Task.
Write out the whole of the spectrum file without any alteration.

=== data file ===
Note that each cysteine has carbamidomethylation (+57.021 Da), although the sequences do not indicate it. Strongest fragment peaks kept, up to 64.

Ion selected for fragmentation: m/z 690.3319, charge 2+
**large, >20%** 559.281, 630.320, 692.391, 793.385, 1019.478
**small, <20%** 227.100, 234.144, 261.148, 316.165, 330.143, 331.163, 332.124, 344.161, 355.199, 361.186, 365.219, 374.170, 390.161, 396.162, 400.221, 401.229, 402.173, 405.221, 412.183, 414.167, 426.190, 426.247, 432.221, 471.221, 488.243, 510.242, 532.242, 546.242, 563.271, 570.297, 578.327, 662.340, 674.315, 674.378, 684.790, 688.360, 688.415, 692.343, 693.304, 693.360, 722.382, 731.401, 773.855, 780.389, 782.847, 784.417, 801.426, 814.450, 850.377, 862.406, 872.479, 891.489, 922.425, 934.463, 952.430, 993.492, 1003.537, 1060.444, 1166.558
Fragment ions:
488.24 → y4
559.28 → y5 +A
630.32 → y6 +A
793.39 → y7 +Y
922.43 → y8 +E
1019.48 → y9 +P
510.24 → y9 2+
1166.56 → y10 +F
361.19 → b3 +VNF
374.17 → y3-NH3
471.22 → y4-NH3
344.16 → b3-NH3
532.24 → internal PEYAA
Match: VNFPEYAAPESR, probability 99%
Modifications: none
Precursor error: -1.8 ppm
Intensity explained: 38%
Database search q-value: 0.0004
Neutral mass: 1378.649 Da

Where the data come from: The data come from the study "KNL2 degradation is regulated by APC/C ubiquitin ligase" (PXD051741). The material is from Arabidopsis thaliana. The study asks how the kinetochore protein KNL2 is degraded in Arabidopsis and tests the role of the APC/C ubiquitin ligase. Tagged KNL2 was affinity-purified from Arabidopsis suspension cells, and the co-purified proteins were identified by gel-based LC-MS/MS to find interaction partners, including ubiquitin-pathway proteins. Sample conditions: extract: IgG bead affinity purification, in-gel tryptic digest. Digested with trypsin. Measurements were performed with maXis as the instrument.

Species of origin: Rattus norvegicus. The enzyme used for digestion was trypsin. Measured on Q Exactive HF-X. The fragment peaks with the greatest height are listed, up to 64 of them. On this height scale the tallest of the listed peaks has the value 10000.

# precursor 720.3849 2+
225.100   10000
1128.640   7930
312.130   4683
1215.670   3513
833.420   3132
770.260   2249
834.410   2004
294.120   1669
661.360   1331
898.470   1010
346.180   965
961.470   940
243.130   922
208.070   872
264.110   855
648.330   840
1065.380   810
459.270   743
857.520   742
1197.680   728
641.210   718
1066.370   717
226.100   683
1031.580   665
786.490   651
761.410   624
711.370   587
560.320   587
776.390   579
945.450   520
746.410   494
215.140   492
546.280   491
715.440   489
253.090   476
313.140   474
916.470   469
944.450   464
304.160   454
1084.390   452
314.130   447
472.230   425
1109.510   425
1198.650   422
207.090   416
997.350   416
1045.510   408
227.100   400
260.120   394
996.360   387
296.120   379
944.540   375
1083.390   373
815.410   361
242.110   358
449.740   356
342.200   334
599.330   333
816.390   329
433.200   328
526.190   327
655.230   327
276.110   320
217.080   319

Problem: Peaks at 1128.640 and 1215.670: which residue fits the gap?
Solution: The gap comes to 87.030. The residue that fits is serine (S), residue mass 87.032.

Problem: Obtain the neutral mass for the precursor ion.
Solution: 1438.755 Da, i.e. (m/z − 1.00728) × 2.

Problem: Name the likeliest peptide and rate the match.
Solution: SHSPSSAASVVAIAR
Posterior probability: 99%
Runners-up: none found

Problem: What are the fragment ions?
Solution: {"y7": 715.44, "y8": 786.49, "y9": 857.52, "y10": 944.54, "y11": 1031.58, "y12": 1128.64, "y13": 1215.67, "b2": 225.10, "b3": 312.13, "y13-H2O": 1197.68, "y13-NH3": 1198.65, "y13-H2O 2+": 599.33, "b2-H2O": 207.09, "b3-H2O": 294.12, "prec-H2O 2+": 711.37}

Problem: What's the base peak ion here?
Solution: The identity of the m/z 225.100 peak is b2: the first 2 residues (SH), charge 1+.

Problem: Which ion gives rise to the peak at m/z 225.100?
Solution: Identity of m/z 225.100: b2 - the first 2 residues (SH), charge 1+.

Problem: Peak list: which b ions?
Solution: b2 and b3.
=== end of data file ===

Note that each cysteine has carbamidomethylation (+57.021 Da), although the sequences do not indicate it. Strongest fragment peaks kept, up to 64.

Ion selected for fragmentation: m/z 690.3319, charge 2+
**large, >20%** 559.281, 630.320, 692.391, 793.385, 1019.478
**small, <20%** 227.100, 234.144, 261.148, 316.165, 330.143, 331.163, 332.124, 344.161, 355.199, 361.186, 365.219, 374.170, 390.161, 396.162, 400.221, 401.229, 402.173, 405.221, 412.183, 414.167, 426.190, 426.247, 432.221, 471.221, 488.243, 510.242, 532.242, 546.242, 563.271, 570.297, 578.327, 662.340, 674.315, 674.378, 684.790, 688.360, 688.415, 692.343, 693.304, 693.360, 722.382, 731.401, 773.855, 780.389, 782.847, 784.417, 801.426, 814.450, 850.377, 862.406, 872.479, 891.489, 922.425, 934.463, 952.430, 993.492, 1003.537, 1060.444, 1166.558
Fragment ions:
488.24 → y4
559.28 → y5 +A
630.32 → y6 +A
793.39 → y7 +Y
922.43 → y8 +E
1019.48 → y9 +P
510.24 → y9 2+
1166.56 → y10 +F
361.19 → b3 +VNF
374.17 → y3-NH3
471.22 → y4-NH3
344.16 → b3-NH3
532.24 → internal PEYAA
Match: VNFPEYAAPESR, probability 99%
Modifications: none
Precursor error: -1.8 ppm
Intensity explained: 38%
Database search q-value: 0.0004
Neutral mass: 1378.649 Da

Where the data come from: The data come from the study "KNL2 degradation is regulated by APC/C ubiquitin ligase" (PXD051741). The material is from Arabidopsis thaliana. The study asks how the kinetochore protein KNL2 is degraded in Arabidopsis and tests the role of the APC/C ubiquitin ligase. Tagged KNL2 was affinity-purified from Arabidopsis suspension cells, and the co-purified proteins were identified by gel-based LC-MS/MS to find interaction partners, including ubiquitin-pathway proteins. Sample conditions: extract: IgG bead affinity purification, in-gel tryptic digest. Digested with trypsin. Measurements were performed with maXis as the instrument.

Species of origin: Rattus norvegicus. The enzyme used for digestion was trypsin. Measured on Q Exactive HF-X. The fragment peaks with the greatest height are listed, up to 64 of them. On this height scale the tallest of the listed peaks has the value 10000.

# precursor 720.3849 2+
225.100   10000
1128.640   7930
312.130   4683
1215.670   3513
833.420   3132
770.260   2249
834.410   2004
294.120   1669
661.360   1331
898.470   1010
346.180   965
961.470   940
243.130   922
208.070   872
264.110   855
648.330   840
1065.380   810
459.270   743
857.520   742
1197.680   728
641.210   718
1066.370   717
226.100   683
1031.580   665
786.490   651
761.410   624
711.370   587
560.320   587
776.390   579
945.450   520
746.410   494
215.140   492
546.280   491
715.440   489
253.090   476
313.140   474
916.470   469
944.450   464
304.160   454
1084.390   452
314.130   447
472.230   425
1109.510   425
1198.650   422
207.090   416
997.350   416
1045.510   408
227.100   400
260.120   394
996.360   387
296.120   379
944.540   375
1083.390   373
815.410   361
242.110   358
449.740   356
342.200   334
599.330   333
816.390   329
433.200   328
526.190   327
655.230   327
276.110   320
217.080   319

Problem: Peaks at 1128.640 and 1215.670: which residue fits the gap?
Solution: The gap comes to 87.030. The residue that fits is serine (S), residue mass 87.032.

Problem: Obtain the neutral mass for the precursor ion.
Solution: 1438.755 Da, i.e. (m/z − 1.00728) × 2.

Problem: Name the likeliest peptide and rate the match.
Solution: SHSPSSAASVVAIAR
Posterior probability: 99%
Runners-up: none found

Problem: What are the fragment ions?
Solution: {"y7": 715.44, "y8": 786.49, "y9": 857.52, "y10": 944.54, "y11": 1031.58, "y12": 1128.64, "y13": 1215.67, "b2": 225.10, "b3": 312.13, "y13-H2O": 1197.68, "y13-NH3": 1198.65, "y13-H2O 2+": 599.33, "b2-H2O": 207.09, "b3-H2O": 294.12, "prec-H2O 2+": 711.37}

Problem: What's the base peak ion here?
Solution: The identity of the m/z 225.100 peak is b2: the first 2 residues (SH), charge 1+.

Problem: Which ion gives rise to the peak at m/z 225.100?
Solution: Identity of m/z 225.100: b2 - the first 2 residues (SH), charge 1+.

Problem: Peak list: which b ions?
Solution: b2 and b3.